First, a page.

What do you think? Am I banging my head against a brick wall that will never break, or do you think the tides are beginning to turn when it comes to opening the door to different time periods in historical romances?

Biography: Melissa Amateis Marsh holds a BA and an MA in history with an emphasis on World War II. Her work has appeared in America in WWII magazine, Nebraska History, and several historical encyclopedias. Marsh is working on a history of the POW camps in Nebraska during World War II that will be published in 2014 with The History Press. You can find her on Twitter @WW2HistoryGal, Pinterest, and on her personal blog.


6 Responses to “Historical Romance Week: Melissa Marsh – The Human Drama of WWII”
  1. I would love to see more WWII historicals, so please do keep at it. Now that this era is slipping from living memory, romance writers have a chance to keep it alive.

    • I agree, Anna! Maybe this time period hasn’t been considered “historical” because it wasn’t far enough in the past? But I think that’s changing – I hope! And I’m still going to keep writing them. I love the time period so much I really don’t have a choice. 🙂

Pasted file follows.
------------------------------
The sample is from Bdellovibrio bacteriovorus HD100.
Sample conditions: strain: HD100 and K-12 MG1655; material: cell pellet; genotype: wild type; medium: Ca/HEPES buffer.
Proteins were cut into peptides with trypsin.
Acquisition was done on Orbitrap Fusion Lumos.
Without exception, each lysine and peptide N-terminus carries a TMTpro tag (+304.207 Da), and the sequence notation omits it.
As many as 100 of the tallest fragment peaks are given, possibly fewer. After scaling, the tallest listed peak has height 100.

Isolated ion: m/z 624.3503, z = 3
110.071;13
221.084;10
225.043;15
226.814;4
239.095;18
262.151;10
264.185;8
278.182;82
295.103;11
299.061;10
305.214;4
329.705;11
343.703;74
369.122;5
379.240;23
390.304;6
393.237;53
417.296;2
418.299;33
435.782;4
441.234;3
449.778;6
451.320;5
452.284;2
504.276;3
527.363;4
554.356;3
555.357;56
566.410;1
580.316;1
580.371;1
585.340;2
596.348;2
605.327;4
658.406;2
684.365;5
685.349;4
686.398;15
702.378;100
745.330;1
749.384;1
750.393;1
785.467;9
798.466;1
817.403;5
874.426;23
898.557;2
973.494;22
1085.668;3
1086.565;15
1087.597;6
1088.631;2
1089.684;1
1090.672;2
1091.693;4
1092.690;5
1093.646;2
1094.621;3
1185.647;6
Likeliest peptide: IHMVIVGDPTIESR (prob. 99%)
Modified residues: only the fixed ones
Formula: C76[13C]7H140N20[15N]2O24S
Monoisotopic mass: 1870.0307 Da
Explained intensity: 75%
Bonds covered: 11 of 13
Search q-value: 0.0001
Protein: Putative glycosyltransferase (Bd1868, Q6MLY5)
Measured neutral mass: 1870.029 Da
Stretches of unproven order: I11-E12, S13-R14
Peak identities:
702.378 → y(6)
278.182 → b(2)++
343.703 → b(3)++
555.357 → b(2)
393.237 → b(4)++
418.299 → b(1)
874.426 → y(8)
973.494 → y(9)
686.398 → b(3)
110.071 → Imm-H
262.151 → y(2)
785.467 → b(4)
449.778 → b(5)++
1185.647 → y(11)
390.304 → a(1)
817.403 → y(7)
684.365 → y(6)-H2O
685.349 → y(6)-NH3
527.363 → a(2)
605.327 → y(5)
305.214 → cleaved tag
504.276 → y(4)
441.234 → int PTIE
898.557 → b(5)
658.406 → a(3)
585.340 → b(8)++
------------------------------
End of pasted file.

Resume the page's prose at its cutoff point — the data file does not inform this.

2. Definitely keep at it! I would love to see a romance with both the hero and the heroine in uniform and WWII setting would be perfect for it.

  3. I once read that an editor said he refused WWI romances because “women don’t want to read about their grandma having sex.” Um, yeah, that might be a valid argument if I assumed romance novels were reality and completely inhabited by my grandma (?). Anyway, I agree that WWII is a great setting for romance and you should definitely go for it.